Earlier this year, this column explored two ways to describe data dispersion: trimmed means and weighted averages. Those two are siblings in a large family. Others members of the family include the inter-quartile range, the mode and the range. Those three I explain here and in a later column I will turn to standard deviations. The family of mathematical descriptors makes a difference to general counsel who want to master business-speak and who want to extract the most regarding their department's data.

Start with inter-quartile calculations. When you order a set of numbers from largest to smallest, the middle number in that ranking is the median. Midway between the median and the lowest number stands the first quartile figure; midway between the median and the highest figure stands the third quartile figure. The difference between the first quartile and the third quartile becomes the inter-quartile difference. Average the first and third quartile figures and you have the inter-quartile mean. Inter-quartiles avoid the unusual and misleading data points at either end of a ranked list.

Consider some from the 701 law departments in the fourth release of General Counsel Metrics (GCM). The inter-quartile difference for lawyers was 20, for paralegals 6, and other legal staff 10. If you calculate the average of the two quartile figures they are for lawyers 13, for paralegals 4, and for all other legal staff 6. These numbers tell, for example, that this set of law departments has much more variability on the lawyer side than on the non-lawyer side. Similar calculations could be done to compare industries or countries on the spread of their benchmark metrics.

Next, divide the difference between each of those quartile pairs by the median. Thus, the first quartile number of lawyers was 3 while the third quartile was 23, so the difference was 20. The median being 7 for lawyers, 7 divided into 20 leaves 2.85. The calculation for paralegals resulted in 3.0 and for other staff 3.33. Thus, in terms of spread in relation to median, the three sets of staff numbers were quite similar. In fact, lawyers were even more tightly clustered.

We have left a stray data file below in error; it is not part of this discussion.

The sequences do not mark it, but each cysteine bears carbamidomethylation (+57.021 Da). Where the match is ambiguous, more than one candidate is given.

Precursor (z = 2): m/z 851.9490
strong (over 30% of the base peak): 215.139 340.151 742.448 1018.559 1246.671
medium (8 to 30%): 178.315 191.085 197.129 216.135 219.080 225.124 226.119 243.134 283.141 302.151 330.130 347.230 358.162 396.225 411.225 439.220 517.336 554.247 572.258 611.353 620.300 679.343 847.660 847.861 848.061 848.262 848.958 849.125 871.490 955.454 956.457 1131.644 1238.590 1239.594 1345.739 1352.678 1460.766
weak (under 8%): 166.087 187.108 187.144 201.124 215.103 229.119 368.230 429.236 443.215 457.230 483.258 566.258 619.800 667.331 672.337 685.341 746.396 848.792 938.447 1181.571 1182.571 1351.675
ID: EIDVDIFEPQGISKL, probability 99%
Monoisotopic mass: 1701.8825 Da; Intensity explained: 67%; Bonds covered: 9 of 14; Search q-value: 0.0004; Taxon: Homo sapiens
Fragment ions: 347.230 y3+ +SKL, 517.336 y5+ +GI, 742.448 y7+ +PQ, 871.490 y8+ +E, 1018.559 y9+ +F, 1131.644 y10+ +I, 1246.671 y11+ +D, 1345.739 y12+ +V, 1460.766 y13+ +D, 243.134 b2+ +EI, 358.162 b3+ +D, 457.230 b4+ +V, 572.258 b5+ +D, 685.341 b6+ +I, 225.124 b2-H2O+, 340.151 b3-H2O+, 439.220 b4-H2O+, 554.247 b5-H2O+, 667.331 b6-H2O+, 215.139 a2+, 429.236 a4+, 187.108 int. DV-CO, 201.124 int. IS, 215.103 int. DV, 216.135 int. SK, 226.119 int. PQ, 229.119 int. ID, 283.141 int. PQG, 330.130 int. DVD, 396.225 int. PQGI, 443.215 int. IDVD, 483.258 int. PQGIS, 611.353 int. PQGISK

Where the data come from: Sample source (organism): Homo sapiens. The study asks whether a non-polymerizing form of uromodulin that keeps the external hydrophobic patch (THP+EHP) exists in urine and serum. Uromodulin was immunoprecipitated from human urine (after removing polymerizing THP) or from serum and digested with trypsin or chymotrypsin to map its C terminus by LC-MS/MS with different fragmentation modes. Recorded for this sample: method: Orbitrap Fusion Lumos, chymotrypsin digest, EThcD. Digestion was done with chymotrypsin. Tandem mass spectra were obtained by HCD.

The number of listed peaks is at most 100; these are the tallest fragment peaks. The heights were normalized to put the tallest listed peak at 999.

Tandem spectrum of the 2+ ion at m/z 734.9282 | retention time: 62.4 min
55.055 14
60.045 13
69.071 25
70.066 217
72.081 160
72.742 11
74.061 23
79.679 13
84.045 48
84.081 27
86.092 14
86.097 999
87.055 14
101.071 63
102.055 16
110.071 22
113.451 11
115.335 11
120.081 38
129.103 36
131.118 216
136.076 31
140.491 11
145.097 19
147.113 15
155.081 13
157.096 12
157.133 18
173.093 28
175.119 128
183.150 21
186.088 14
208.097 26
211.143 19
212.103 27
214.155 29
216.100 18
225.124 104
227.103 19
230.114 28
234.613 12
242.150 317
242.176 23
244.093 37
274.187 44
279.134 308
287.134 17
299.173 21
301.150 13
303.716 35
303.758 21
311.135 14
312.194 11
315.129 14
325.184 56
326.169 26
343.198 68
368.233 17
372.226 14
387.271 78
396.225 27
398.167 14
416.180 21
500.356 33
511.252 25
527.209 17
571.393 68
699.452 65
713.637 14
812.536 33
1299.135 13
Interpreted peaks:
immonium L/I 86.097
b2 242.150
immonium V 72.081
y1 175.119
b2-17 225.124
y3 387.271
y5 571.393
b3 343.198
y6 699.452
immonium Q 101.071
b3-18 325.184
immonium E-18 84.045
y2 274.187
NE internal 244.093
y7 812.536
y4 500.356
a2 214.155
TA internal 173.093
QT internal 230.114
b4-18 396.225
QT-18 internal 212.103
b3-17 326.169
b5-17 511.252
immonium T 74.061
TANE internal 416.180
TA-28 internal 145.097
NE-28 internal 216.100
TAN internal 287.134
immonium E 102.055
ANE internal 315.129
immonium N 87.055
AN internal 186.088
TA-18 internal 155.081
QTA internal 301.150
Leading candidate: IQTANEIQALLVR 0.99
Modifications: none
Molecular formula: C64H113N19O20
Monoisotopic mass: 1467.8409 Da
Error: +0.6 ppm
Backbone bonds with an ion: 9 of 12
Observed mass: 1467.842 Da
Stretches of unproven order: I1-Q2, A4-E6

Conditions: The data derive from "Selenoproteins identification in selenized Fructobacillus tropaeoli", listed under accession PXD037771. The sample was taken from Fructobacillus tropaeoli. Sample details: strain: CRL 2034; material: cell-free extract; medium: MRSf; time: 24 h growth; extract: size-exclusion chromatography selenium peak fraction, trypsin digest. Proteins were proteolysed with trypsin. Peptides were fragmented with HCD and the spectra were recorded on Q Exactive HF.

The mode of a set of numbers is simply the number that is most common. Not surprisingly, in the GCM group, the mode for lawyers is one. More law departments had a single lawyer than any other number of lawyers. For paralegals the mode is also one and for other staff, zero. The mode often does not tell very much about a set of numbers but here it tells us once again that many law departments are small. It also says that many small law departments are interested in benchmark metrics.

The range states the difference between the largest number in a set and the smallest. For those law departments that provided revenue figures, the GCM range was more than $285 billion. In any benchmark set from law departments the range tends to be the largest revenue, number of lawyers or legal staff, or whatever in the set.

With these math tools, it is possible to describe many characteristics of a set of data regarding variability. The descriptions let you understand the data and compare it to other sets as well as to your own figures.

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